Forgiveness Perspective

My business attorney told me one time, “Everybody has self-interests, and other people’s self-interests may not be the same as your self-interests.” I thought that was great. Strive to be proactive the next time someone trespasses against you. Expecting the best in people doesn’t mean you shouldn’t also accept the worst-case scenario. To recognize that others’ self-interests may not be the same as your self-interests helps take the emotion out of a situation that you feel you were crossed with. Not everyone has one hundred percent integrity. Many times what is perceived as an attack against you is that person’s process of becoming a better person. The person that crossed you may still be learning the fundamentals of the Big Six: Honesty, Respect, Loyalty, Faith, Courage, and Love. It is totally out of your control. If you act with one hundred percent integrity, then most of the time, others will also when dealing with you.

So who did what to you? What are you still upset about? How is carrying that around going for you? I understand that forgiving Johnny for stealing your lunch money may be much, much easier than forgiving your spouse for adultery. I understand that forgiving that stranger that door dinged your car may be much, much easier than forgiving the man that molested your child. There are certainly various degrees of how easy or difficult the process of forgiveness is. My hope is that regardless of the circumstance you need to forgive, it is becoming more clear that resentment will not get you to your greatness. Resentment is continuing to swallow that poisonous pill, expecting the other person to die. Resentment and unforgiveness steals your light, not theirs. Are you going to let them hurt you twice? Once with the action they performed against you and now for the rest of your life? Elevate! It’s hard but worth it.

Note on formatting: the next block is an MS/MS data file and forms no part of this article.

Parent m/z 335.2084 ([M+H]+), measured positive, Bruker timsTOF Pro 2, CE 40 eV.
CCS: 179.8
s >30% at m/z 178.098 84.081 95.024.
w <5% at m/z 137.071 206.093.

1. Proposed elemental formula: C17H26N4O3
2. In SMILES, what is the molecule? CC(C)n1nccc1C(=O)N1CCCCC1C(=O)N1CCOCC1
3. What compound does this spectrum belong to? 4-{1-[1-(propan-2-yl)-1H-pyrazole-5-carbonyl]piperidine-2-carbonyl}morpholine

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Forgive or Forget?

Forgive Or Forget

We have all heard forgive and forget, and many times this is very valid. We need to expand on this one a little. Depending on the severity of the action we were resentful about, sometimes we need to forgive and not be so fast to forget. For example, if you left your purse out next to a coworker and that coworker stole your purse, then even though everything was forgiven and made right, don’t leave your purse out around them again. I know there are varying degrees of this; however, there is a difference between unconditional love and being naive. There is a difference between being blindly positive and being cautiously optimistic. If a convicted child molester has sought forgiveness and paid his dues, it doesn’t mean I am going to let my children spend the night at his house. This is called being smart.


Don’t confuse this with “never trust others.” We should always expect the best in others unless they give us a reason not to. If you have been burned before from someone, let it go, move forward with a clean slate.

Expect the best in others and at the same time it is okay to be prepared for the worst. It is okay to trust and verify. The worst thing we can do is generalize all people because we were treated a certain way by one person. For example, “I don’t trust men because I was physically abused by my first boyfriend.” or “I don’t trust women because I was cheated on in college.” This will not serve you. Forgive, forgive, forgive, and YES, forget in those situations. When I say forgive and be slow to forget, I am referring to a particular person, not a generalization of people. Yes, we should forgive our enemies but do not forget their names. Screw me once, shame on you. Screw me twice, shame on me.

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